OCT 12 1994

The Honorable Howell Heflin United States Senate Washington, D.C. 20510-0101 Dear Senator Heflin: This letter is in response to your inquiry on behalf of XX . The XX inquired as to whether certain tax credits are available to dentists who participate in a pilot program to provide home-based care to persons with disabilities who are unable to leave their residences. These dentists must acquire portable equipment for the program. They would like to receive tax credits to offset the high cost of the equipment. The XX have already directed their inquiry to the Internal Revenue Service ("IRS"), who responded that the tax credits are available only for expenses incurred in complying with the Americans with Disabilities Act ("ADA"). The IRS was unable to determine whether the proposed in-home services were required by the ADA and so was unable to determine whether the credit applied to expenses related to the in-home services. The tax provision about which the XX inquire applies to "Expenditures to Provide Access to Disabled Individuals" ("Access Credit"). The Access Credit, established at 26 U.S.C. S 44, allows an eligible small business1 to claim a credit worth up to $5,000, to be reimbursed for fifty percent of certain expenditures associated with meeting the requirements of the ADA. "Eligible access expenditures" are costs incurred, inter alia, to remove architectural barriers that would prevent a facility from being accessible to, or usable by, persons with disabilities, and to acquire or modify equipment or devices for individuals with disabilities. 26 U.S.C. SS 44 (c)(1), 4 (c)(2)(A), 44 (c)(2)(D). Expenditures are eligible, however, only to the extent that they are paid or incurred by an eligible _______________________ 1 A business is eligible for the Access Credit if, during the preceding taxable year, it (a) had gross receipts not exceeding $1,000,000, or (b) employed not more than 30 full-time employees. 01-03467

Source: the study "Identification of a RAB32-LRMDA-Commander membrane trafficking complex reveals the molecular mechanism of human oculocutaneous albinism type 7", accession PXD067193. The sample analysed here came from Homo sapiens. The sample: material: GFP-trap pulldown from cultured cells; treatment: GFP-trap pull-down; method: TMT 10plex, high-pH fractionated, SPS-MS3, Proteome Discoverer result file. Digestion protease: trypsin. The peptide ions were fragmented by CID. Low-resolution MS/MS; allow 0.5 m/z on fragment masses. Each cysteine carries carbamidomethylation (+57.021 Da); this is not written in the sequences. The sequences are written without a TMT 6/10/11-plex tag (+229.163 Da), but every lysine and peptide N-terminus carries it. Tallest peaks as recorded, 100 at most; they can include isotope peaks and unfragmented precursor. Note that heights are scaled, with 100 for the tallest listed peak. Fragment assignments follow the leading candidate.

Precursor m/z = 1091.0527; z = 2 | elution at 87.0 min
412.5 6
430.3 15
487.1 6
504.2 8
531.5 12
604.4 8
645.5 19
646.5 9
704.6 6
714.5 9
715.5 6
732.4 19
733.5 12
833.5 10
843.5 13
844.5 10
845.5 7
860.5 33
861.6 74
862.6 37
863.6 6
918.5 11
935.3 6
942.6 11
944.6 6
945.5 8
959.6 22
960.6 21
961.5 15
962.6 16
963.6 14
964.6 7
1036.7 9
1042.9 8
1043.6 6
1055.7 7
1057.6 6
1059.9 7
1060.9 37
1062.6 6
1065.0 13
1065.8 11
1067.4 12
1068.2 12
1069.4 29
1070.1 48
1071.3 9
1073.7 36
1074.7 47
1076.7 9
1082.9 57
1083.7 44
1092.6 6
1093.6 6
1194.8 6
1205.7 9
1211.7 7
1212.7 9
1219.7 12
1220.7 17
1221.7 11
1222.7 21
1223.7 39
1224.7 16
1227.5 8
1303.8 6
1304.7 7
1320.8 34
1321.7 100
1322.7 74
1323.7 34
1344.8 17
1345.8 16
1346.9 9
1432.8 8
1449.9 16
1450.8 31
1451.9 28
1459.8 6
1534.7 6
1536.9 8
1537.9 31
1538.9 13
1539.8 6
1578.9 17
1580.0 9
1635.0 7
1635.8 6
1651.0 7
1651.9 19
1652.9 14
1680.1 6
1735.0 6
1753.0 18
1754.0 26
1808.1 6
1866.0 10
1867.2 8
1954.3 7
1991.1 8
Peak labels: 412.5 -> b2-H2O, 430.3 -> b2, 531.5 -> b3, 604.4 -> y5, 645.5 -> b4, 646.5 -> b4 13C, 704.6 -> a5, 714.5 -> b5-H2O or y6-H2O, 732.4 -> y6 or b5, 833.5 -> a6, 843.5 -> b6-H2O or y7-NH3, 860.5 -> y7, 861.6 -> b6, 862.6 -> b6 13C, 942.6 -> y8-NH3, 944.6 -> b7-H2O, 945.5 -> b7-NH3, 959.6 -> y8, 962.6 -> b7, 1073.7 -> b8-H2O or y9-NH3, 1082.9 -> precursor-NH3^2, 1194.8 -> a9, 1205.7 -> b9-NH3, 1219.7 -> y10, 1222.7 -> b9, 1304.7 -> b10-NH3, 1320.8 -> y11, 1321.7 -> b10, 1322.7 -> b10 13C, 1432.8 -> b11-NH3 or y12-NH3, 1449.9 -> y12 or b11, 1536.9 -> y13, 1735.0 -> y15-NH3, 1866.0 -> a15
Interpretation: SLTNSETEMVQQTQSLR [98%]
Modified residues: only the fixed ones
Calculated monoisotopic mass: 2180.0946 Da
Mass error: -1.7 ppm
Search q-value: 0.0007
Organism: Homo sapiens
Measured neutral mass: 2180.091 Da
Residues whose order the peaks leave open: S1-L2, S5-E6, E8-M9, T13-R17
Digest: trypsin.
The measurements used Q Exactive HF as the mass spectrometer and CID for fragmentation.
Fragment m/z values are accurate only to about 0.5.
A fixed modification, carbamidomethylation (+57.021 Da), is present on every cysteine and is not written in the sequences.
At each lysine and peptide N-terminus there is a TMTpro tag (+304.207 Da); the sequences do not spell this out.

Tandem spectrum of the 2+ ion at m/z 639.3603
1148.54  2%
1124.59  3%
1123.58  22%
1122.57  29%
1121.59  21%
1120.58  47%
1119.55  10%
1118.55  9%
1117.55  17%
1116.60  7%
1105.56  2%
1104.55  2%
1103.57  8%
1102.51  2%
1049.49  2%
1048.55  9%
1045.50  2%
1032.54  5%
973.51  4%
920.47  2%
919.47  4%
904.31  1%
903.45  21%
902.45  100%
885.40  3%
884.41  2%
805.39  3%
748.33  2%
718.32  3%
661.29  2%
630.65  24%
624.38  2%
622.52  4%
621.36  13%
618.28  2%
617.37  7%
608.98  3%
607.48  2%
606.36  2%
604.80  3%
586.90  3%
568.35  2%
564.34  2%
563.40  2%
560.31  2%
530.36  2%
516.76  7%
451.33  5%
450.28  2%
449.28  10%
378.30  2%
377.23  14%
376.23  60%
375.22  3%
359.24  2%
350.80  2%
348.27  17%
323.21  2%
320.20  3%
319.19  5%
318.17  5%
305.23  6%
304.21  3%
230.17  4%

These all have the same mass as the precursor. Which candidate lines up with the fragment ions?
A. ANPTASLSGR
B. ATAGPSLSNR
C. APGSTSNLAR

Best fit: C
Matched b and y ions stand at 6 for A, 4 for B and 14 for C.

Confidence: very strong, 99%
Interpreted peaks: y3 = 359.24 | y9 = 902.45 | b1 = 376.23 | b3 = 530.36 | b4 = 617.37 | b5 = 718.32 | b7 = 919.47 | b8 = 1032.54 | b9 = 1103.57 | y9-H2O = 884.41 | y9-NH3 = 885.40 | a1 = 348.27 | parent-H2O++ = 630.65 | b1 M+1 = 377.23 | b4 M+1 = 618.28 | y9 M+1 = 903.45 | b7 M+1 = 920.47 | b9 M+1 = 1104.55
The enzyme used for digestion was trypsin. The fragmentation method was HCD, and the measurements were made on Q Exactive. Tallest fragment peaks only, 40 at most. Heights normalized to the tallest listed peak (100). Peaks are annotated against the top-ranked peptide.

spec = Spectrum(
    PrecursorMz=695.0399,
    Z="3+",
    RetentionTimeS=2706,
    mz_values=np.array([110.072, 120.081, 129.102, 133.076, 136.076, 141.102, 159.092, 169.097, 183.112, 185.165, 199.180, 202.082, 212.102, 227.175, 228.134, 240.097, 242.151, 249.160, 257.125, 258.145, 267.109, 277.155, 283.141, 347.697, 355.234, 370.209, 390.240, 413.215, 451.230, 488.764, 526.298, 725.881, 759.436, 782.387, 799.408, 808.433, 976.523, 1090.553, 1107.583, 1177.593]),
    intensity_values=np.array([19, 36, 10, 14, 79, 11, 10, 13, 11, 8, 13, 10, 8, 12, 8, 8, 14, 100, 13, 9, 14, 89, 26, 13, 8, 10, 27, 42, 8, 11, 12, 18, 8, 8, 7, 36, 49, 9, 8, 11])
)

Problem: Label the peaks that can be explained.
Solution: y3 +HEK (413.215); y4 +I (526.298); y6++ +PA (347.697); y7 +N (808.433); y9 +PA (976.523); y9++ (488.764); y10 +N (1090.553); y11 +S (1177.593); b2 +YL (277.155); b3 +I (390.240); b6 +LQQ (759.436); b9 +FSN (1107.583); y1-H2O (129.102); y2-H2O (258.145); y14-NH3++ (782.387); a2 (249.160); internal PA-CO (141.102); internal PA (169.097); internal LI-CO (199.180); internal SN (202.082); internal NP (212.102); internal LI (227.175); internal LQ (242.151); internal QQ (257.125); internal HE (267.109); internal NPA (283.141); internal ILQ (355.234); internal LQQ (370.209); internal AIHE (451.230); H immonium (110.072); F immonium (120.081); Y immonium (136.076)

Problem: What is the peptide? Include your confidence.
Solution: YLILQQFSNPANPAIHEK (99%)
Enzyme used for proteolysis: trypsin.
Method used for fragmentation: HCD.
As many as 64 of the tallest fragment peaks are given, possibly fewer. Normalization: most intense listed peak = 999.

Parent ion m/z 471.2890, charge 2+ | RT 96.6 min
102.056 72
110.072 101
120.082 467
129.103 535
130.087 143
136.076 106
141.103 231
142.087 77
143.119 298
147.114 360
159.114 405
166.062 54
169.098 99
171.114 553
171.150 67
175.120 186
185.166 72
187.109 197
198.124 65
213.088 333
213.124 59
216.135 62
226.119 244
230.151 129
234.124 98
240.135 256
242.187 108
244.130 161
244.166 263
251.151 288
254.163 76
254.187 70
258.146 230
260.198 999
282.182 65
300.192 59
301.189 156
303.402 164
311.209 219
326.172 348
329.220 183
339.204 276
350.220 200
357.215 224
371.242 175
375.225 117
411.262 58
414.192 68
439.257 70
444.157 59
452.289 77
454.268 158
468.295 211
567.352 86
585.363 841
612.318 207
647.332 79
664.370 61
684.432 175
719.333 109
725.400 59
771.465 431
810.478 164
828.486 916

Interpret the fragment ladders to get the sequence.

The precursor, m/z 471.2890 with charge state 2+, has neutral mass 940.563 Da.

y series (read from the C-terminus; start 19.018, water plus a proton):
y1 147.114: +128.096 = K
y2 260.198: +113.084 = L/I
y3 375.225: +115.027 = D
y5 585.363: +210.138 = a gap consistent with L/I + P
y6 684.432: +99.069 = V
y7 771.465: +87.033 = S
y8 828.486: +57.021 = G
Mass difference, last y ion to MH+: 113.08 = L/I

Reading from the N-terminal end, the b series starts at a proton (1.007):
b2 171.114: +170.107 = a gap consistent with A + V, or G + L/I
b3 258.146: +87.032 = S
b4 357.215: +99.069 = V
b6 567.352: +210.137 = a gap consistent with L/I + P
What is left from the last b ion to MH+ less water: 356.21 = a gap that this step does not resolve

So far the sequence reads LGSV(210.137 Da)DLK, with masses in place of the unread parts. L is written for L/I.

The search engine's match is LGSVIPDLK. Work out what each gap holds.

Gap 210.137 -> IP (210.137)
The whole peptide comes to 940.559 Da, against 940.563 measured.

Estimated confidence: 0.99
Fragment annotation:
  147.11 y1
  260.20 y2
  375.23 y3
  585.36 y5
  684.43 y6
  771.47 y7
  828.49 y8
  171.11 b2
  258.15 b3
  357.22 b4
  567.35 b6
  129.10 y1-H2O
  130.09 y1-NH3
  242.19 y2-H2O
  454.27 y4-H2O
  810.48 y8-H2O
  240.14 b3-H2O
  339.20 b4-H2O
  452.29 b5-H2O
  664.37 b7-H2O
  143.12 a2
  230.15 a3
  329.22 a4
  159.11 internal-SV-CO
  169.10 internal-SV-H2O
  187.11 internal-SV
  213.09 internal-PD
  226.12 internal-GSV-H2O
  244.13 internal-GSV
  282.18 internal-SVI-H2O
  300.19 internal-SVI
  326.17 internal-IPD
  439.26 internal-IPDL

-2business "for the purpose of enabling such eligible small business to comply with [the ADA]." 26 U.S.C. S 44 (c)(1). The question underlying the XX inquiry, therefore, is whether private dentists must purchase portable dental equipment and offer in-home dental care to comply with the ADA. For the reasons given below, only in limited circumstances can this question be answered in the affirmative. Generally, title III of the ADA prohibits public accommodations, such as dentists and other health care providers, from discriminating on the basis of disability. Please see the enclosed title III regulation at sections 36.104 and 36.201, pages 35594-95, for further discussion of this issue. This prohibition of discrimination entails several specific requirements, two of which are particularly relevant here. First, public accommodations are required to remove architectural barriers to accessibility if the barrier removal is readily achievable, i.e. easily accomplished and able to be carried out without much difficulty or expense. Please see the enclosed title III regulation at section 36.304, page 35597. Whether barrier removal is readily achievable depends on a host of factors which include, but are not limited to, the nature and cost of the action, the overall financial resources of the site involved, the number of persons employed at the site, the existence of a parent organization, and the type of activity conducted at the site. The Department has declined to establish any kind of numerical formula for determining whether an action is readily achievable. Instead, the Department has approved a flexible case-by-case balancing of the listed factors. Please refer to the regulation at section 36.104, pages 35594 and 3555354, for further discussion. Second, public accommodations are required to utilize readily achievable alternatives to barrier removal when removal of barriers is itself not readily achievable. Please refer to the regulation at section 36.305, page 35598. For instance, if it were not readily achievable for the owners of a drug store to install a ramp to make the store accessible to people with mobility impairments, they could satisfy their ADA obligations by providing home delivery of prescription drugs and other items. Please see the enclosed regulation at section 36.305, pages 35598 and 35570-71.